When it comes to your love life, the impact of your diet could go beyond having a few extra pounds around the waist—what you eat may also influence how pleasing your body smells to members of the opposite sex. Scientists have long observed such a link in animal research—female salamanders are attracted to males that eat nutrient-rich diets, for example—and something similar may be true in humans, some preliminary studies suggest.
In a series of experiments published in 2016 in Appetite, 42 men snacked on raw garlic or swallowed garlic capsules, then wore cotton pads under their armpits for 12 hours. The same men also donated pads after wearing them on a garlic-free diet. The pungent samples were later evaluated by 14 women, who collectively rated the body odor of garlic eaters as more pleasant, attractive and masculine compared with that of men who did not ingest any garlic. The men needed to eat at least four cloves or one 1,000-milligram garlic-extract capsule to have a measurable effect. Because garlic enhances levels of antioxidants in the body and kills harmful bacteria, it could change the way our sweat smells, signaling healthiness to potential mates, the researchers hypothesize. “Women may also use cues in body odor to find a partner who can secure quality food,” says ethologist Jitka Fialová of Charles University in Prague, the study's lead author.
Garlic is not the only food that might boost a man's sex appeal. For a 2016 study published in Evolution and Human Behavior, psychologists at Macquarie University in Sydney, Australia, had several women rate the smell of T-shirts worn by 43 men for 24 hours. The men filled out questionnaires about the foods they ate, and researchers measured the yellowness of the men's skin to gauge their consumption of carotenoids—pigments found in veggies and fruits such as pumpkins, carrots or apricots. Previous studies have found that carotenoid-induced yellowish skin is more visually attractive to potential partners—at least among Caucasians. In this study, the women reported the scent of men who indulged in carotenoid-rich foods to be fruity, sweet and particularly pleasant. These findings, too, could be explained by our evolved skills for finding healthy partners because low plasma carotenoid levels are associated with infection and greater mortality.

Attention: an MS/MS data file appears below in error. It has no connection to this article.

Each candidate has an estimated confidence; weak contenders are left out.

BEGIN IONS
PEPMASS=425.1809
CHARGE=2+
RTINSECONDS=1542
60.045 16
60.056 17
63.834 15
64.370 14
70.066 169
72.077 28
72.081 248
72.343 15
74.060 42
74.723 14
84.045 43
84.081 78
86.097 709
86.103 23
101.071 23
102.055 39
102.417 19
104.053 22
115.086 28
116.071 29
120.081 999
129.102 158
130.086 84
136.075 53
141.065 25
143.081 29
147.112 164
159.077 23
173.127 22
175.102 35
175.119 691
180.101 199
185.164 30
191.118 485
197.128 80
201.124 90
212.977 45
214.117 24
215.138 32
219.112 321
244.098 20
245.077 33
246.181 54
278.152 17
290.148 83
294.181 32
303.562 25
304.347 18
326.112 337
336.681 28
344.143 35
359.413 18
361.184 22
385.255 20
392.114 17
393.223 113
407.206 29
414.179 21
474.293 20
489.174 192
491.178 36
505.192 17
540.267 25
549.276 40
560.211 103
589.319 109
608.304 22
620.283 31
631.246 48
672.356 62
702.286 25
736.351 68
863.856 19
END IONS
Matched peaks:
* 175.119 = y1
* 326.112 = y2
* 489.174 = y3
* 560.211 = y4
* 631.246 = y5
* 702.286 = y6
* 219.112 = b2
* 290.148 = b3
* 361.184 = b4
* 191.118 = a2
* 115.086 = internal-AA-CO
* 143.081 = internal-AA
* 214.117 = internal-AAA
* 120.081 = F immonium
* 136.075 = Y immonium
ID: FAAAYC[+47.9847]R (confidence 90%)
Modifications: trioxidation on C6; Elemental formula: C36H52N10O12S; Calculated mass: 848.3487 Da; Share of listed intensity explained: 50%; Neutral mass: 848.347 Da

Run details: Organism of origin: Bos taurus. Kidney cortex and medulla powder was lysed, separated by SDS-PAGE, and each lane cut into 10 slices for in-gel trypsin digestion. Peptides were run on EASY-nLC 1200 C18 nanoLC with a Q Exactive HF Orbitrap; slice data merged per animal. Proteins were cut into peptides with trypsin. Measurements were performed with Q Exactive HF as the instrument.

So how soon before a date should you pile on the garlic and veggies? Is it really going to sway things your way? And do men find women who eat the same diets as attractive? The jury is still out on these questions. One thing is certain, though—garlic breath is no aphrodisiac, so time your consumption wisely.